She started by acknowledging President's statement, earlier in the week, fin favor of legitimizing same-sex marriage. The congregation erupted in spontaneous, enthusiastic cheering. It was a surprising moment for me, surprising in the intensity and exuberance of the response to her remarks. I was caught up in the enthusiasm and have thought about it since. Is this particular congregation especially interested in gay rights? Well, yes, in that the Unitarian faith prides itself on accepting all people, from whatever religious, political or racial background, to its fold. And under former Pastor Forrest Church, All Souls became actively involved in gay rights here in New York City.
It's interesting that in conversations since Sunday, several people have commented on what they see as the gutsiness of Obama's pronouncement in light of the political risk his statement holds in the coming election. An equal number of people have commented on what they see as the johnny-come-lately, very ungutsy nature of President Obama's statement, saying he was forced into making it by Vice President Biden's strong statement only days before, approving of same-sex marriage on prime time television.
What all the people with whom I've talked agree on is that we really don't know what impact this will have on voting preferences come November. Perhaps it will be blown over by then, replaced by other big issues. Like the economy, Stupid! Or perhaps it will become an even bigger topic of conversation, since it conflicts with many people's strongly held religious beliefs.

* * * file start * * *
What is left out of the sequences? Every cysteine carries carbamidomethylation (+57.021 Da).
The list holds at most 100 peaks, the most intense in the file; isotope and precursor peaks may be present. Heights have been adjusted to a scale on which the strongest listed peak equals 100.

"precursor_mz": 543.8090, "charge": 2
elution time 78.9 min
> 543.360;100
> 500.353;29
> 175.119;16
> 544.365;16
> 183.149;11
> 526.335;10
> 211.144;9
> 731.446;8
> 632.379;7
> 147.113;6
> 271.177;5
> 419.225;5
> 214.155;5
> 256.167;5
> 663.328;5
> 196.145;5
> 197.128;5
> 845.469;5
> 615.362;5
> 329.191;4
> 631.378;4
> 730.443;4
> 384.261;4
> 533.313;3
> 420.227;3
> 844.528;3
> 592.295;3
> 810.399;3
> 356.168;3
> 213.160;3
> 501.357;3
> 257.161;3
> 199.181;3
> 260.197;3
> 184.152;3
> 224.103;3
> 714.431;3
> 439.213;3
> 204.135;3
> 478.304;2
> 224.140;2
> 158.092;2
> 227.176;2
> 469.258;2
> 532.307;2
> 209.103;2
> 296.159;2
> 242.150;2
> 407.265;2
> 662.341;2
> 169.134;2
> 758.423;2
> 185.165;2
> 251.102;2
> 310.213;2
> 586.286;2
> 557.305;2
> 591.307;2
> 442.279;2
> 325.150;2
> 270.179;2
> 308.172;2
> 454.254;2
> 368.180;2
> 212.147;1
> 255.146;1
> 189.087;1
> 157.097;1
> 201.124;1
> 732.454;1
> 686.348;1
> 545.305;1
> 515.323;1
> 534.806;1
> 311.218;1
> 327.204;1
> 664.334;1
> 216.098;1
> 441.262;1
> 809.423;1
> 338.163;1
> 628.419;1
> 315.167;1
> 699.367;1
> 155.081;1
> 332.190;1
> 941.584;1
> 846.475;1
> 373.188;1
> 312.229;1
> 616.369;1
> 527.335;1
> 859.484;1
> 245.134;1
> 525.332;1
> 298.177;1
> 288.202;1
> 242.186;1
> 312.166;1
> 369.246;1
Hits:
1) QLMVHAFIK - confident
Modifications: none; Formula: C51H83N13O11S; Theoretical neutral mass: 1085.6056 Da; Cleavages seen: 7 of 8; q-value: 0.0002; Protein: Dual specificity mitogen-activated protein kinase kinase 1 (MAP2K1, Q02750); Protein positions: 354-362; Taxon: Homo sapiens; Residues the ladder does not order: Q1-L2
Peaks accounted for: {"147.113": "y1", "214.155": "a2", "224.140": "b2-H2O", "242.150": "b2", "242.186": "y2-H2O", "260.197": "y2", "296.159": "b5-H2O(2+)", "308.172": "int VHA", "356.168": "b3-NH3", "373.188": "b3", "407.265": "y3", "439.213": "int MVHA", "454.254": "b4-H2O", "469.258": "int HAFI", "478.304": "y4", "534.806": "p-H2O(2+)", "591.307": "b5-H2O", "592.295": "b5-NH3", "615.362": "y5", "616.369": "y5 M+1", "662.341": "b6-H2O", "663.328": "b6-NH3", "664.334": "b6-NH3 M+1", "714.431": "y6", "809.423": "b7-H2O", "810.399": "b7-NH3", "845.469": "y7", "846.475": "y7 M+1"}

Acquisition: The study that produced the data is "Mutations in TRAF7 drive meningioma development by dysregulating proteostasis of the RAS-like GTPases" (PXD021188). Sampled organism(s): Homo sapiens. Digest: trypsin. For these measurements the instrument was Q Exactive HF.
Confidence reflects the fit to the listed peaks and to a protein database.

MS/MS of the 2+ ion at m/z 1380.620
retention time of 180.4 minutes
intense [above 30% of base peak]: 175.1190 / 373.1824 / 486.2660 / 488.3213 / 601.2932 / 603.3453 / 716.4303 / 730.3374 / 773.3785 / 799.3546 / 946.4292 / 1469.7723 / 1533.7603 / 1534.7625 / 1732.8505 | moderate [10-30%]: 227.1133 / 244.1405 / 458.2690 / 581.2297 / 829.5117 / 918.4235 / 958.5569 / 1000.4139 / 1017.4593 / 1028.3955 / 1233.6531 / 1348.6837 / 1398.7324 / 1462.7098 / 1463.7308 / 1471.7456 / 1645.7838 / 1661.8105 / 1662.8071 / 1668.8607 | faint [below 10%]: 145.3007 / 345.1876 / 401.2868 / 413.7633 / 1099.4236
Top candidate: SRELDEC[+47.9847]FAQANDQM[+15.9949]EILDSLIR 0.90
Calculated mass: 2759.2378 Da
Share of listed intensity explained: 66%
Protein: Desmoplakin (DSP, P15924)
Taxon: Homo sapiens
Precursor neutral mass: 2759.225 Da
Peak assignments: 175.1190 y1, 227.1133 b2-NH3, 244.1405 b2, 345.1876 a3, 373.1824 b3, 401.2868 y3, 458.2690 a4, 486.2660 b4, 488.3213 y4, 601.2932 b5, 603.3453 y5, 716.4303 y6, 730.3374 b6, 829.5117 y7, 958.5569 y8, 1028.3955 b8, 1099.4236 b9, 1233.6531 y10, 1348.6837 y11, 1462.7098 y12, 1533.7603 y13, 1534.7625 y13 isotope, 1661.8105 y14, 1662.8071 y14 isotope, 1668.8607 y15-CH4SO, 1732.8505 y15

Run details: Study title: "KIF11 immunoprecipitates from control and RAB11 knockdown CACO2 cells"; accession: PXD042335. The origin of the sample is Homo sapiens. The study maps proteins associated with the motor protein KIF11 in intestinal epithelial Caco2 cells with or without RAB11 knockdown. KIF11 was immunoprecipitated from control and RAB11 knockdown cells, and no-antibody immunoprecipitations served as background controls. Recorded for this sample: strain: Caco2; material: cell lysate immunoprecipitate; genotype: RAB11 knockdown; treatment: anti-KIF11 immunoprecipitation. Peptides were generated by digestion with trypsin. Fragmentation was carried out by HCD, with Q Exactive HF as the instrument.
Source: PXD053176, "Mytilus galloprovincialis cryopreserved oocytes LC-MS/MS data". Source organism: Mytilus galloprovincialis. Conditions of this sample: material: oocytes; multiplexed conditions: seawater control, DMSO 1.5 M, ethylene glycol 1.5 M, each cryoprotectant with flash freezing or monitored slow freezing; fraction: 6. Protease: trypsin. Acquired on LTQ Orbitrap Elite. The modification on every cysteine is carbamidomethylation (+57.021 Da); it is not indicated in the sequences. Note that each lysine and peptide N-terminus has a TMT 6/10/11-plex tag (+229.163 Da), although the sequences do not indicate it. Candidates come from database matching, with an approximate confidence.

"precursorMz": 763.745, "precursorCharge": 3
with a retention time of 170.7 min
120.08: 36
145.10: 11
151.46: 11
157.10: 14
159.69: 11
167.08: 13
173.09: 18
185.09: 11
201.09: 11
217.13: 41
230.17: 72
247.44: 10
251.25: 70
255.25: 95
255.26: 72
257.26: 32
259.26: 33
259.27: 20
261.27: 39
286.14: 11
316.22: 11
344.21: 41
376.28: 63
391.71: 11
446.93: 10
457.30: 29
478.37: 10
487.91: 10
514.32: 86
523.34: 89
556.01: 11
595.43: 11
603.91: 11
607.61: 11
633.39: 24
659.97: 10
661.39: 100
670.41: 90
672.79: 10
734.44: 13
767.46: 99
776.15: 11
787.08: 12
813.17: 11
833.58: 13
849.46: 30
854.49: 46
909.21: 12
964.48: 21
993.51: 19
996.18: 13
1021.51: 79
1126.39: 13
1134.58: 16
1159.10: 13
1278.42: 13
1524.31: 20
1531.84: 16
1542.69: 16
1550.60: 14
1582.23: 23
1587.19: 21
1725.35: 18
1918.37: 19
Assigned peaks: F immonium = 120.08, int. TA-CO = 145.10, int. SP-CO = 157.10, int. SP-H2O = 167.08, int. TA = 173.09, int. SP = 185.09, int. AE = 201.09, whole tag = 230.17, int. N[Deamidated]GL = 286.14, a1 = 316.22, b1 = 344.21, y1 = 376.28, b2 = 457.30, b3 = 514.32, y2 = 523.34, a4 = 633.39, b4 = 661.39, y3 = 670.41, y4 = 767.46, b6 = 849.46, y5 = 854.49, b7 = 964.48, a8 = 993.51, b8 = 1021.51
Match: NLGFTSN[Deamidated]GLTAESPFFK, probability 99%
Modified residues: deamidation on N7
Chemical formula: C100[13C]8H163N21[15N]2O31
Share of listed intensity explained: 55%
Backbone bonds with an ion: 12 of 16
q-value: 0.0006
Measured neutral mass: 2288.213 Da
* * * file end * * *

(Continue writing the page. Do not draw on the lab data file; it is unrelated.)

Or maybe, just maybe, it will lead to a more public discussion of just what kind of Nation we want America to be. As Michael Bloomberg approvingly said when he got the news of Obama's comment, there has never been a personal rights issue on which a President has taken a public stance that did not, eventually, turn that stance into legislation.
Let's hope that's the case. I for one would like us to move beyond the unfairness inherent in denying people the right to marry whom they choose. We need all the great parents out there we can get. And in the gay families I know, the children are model citizens. Can't say that for many of the heterosexually parented families I know. How about you?
And as for Bristol Palin's take on things--saying that rather than use his daughters as a sounding board on the issue of same-sex marriage, President Obama should have told them that every child needs to be raised in a family with a mother and father--I thought again of how easy it is in this age of ubiquitous media. For even the misguided and foolish to gather an audience. Let's hope that kind of thinking doesn't drive the conversation going forward.